How James Bond gave these entrepreneurs the licence to startup


Actor Daniel Craig was the reason SeenIt was born - although he probably does not know it yet.

The year was 2014. Two Delhi-based friends – Saksham Karwal and Vedanta Kumar – were watching Quantum of Solace on TV. Vedanta loved the sunglasses Daniel Craig’s James Bond was wearing in the movie, and wondered where he could get his hands on a pair. The two friends searched on Google and a few fashion discovery platforms, but scanning through those to find a useful link was time consuming.

Vedanta remembered that his wife, Ankita, had about 3GB of pictures saved in her phone of all the fashion apparel and accessories she found online and wanted to buy, but did not know where to find. He knew Ankita was not the only one - social media has ensured that we see great outfits on a daily basis not just on celebrities, but our friends’ pictures too. Getting the exact one or even a similar piece is not easy though, despite the many innovations in the space.

Saksham and Vedanta, alumni of Wharton Business School, started pondering a platform that could do a visual search – with human and artificial intelligence. A few months later, SeenIt was born.

From Delhi to Kolkata

Saksham and Vedanta decided to move to Kolkata, where the latter and his wife Ankita are from, to startup together. Saksham believes that the City of Joy really helped them stand out. He adds: “Only hardship is finding the right talent. Most techies leave for Bengaluru, Mumbai, and Gurgaon. Highly funded startups offer huge salaries, so early-stage startups find it hard to hire.” So far, Kolkata has been kind – “People here are creative and intellectual. We have a loyal team; but as we grow, we might have to move,” says Saksham.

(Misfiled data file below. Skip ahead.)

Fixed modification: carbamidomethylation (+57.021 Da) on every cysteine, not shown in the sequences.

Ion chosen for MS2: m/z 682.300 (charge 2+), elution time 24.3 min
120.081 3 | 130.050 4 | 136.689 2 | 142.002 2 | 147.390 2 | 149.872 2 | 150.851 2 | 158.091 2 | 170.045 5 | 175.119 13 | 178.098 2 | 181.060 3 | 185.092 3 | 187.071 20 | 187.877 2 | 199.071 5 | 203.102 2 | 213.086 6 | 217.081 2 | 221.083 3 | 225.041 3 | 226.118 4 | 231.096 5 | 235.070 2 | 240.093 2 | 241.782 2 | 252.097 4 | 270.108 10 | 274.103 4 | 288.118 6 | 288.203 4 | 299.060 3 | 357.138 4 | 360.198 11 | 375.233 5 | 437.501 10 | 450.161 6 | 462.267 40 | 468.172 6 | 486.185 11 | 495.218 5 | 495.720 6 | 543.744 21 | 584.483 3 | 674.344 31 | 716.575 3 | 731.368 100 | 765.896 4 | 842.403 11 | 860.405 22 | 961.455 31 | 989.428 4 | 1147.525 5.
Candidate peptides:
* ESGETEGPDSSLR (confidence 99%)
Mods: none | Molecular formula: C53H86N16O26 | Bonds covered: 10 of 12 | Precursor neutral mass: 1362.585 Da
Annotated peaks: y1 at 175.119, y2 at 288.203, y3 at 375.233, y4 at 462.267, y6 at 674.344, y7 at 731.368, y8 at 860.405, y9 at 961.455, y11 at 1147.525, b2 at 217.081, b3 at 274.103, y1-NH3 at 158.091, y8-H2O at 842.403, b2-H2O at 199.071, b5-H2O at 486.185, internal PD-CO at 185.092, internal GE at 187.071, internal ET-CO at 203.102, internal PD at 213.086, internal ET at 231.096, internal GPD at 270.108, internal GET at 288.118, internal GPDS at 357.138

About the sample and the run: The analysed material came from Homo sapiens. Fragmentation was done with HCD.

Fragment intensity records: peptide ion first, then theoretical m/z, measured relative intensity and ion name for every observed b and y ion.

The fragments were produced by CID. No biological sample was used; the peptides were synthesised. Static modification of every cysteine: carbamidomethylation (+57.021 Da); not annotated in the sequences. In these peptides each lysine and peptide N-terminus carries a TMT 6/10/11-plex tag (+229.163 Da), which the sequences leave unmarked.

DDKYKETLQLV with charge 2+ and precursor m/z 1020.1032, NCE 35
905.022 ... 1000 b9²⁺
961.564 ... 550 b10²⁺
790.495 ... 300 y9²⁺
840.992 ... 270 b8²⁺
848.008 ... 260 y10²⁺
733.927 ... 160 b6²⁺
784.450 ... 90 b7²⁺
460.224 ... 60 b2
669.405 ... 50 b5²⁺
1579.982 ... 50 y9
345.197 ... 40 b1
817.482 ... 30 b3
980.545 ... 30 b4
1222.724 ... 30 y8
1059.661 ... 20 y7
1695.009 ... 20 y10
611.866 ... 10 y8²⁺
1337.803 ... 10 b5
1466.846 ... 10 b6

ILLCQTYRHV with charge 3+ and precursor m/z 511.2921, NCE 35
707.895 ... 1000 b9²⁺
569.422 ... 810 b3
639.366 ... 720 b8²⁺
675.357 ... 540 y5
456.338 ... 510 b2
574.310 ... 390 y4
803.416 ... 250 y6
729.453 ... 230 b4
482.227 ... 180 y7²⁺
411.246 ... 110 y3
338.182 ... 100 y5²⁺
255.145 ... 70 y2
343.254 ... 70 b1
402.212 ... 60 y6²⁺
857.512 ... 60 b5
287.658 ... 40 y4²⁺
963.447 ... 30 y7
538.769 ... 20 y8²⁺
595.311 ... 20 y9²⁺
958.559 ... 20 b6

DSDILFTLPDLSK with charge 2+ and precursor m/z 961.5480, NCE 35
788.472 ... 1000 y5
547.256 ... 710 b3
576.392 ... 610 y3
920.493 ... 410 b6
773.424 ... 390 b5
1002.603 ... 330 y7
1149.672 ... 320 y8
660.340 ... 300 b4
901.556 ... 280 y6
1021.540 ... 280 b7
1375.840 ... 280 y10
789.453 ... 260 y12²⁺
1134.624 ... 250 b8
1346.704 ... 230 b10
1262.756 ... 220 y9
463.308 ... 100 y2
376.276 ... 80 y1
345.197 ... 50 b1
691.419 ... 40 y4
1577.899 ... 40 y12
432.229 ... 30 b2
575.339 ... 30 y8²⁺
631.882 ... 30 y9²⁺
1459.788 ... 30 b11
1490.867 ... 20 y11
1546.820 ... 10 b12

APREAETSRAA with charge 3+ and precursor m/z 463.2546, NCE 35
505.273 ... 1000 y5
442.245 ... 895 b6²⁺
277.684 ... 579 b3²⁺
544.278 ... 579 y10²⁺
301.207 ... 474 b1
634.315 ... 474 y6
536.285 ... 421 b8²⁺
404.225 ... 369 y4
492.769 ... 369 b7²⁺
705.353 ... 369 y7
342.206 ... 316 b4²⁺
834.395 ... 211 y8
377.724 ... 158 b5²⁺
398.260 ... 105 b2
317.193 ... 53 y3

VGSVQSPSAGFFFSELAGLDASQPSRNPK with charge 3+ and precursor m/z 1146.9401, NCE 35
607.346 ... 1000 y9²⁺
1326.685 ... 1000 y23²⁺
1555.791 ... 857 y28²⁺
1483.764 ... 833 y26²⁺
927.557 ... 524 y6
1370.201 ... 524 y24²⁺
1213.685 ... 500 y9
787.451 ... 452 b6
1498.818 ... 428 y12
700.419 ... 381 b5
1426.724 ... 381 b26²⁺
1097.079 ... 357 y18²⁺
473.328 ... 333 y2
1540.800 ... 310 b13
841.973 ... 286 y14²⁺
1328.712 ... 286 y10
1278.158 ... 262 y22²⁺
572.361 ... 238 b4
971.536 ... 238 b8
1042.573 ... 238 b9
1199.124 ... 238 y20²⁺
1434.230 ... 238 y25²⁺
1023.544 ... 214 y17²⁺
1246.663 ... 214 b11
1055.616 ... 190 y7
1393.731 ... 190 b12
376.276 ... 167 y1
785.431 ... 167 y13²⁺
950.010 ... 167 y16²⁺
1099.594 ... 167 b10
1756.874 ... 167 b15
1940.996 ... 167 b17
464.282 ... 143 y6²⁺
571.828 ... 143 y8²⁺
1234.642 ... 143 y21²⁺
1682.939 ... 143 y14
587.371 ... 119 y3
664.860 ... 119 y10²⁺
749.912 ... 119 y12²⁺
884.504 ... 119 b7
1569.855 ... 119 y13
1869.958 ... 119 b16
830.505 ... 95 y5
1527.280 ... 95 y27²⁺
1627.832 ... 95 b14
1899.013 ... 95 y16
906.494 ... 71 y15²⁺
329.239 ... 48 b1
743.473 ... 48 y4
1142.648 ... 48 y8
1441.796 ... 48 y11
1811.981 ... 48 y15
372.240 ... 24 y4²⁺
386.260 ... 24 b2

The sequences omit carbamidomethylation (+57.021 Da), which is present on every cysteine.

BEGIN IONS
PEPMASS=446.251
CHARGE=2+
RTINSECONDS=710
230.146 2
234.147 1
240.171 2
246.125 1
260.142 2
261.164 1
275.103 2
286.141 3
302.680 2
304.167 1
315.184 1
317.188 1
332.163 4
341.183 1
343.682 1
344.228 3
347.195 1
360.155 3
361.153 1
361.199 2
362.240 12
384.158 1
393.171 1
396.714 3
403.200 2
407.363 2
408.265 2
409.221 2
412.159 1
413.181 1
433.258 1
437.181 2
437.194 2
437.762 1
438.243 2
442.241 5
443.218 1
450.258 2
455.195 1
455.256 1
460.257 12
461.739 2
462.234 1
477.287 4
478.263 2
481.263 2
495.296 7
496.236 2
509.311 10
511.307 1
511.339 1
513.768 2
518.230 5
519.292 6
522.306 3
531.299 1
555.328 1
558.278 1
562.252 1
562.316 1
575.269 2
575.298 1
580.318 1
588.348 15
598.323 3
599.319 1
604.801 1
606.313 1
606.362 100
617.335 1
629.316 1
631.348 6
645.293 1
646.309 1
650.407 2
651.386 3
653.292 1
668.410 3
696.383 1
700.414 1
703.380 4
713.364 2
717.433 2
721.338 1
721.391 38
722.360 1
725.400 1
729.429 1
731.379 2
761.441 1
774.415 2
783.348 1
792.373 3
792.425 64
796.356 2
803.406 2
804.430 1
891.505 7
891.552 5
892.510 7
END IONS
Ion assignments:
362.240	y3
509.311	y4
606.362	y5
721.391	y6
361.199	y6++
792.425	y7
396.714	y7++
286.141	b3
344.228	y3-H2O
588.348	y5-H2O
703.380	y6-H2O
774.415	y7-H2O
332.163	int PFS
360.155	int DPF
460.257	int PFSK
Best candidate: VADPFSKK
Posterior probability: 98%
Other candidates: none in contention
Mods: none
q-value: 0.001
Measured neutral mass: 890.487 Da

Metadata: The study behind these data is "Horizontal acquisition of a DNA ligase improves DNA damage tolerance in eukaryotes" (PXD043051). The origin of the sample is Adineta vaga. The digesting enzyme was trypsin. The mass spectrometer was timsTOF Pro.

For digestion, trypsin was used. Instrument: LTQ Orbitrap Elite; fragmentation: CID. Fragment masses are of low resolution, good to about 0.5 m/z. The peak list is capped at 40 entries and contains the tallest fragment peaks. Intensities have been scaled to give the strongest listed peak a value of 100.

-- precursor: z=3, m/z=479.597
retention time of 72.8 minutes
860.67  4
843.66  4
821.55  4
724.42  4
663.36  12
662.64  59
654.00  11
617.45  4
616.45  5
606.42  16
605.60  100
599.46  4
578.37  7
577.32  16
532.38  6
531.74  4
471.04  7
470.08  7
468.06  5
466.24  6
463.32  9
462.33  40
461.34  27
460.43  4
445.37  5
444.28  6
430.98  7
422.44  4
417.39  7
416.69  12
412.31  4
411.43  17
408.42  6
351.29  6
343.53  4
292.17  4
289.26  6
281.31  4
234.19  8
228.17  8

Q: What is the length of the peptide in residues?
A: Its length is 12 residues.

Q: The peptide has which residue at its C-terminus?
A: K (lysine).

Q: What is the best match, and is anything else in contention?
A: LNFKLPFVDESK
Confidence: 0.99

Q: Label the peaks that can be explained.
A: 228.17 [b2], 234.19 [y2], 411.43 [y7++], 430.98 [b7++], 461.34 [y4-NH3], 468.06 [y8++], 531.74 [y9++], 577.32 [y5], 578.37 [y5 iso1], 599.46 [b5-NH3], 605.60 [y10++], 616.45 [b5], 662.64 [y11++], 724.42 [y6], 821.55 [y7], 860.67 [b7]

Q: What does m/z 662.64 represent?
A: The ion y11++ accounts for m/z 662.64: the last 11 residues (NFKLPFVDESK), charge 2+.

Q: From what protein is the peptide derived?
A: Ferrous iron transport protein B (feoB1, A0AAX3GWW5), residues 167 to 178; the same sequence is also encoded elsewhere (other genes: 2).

The SeenIt founding team from L-R: Ankita Sancheti, Vedanta Kumar, Saksham Karwal and Upasana Todi

Vedanta has worked in Goldman Sachs and, while Saksham worked in Philadelphia as a consultant before moving to Delhi in 2012, where he took care of his father’s business for two years. The SeenIt team now has nine members, and a handful of interns. Ankita is a Wharton graduate, who has worked with Elitify in strategy development. She is now in charge of content at SeenIt, and manages the trends section. Their fourth co-founder, Upasana Todi, is an ISB graduate with work experience in Bookmyshow, Tata Capital, and EY. She handles growth and brand building. Saksham takes care of user growth and community building, while Vedanta handles product, technology, and finance.

SeenIt - behind the scenes

A user can start a ‘quest’ by uploading an image of what they want to buy, and within 30 minutes, Seenit will show you where to buy it from – it redirects you to multiple websites with exact designs or similar ones. SeenIt claims to be a 'Quora for lifestyle products', which helps users not only find products, but also learn public opinion through polls, and discover trends. In six months of going live, the community has organically grown to 30,000 registered users with monthly traffic of 230,000 visits, and a total of 3 million page views. There have been over 16,000 questions asked, 55,000 answers, and 120,000 votes cast. Their app was launched in June.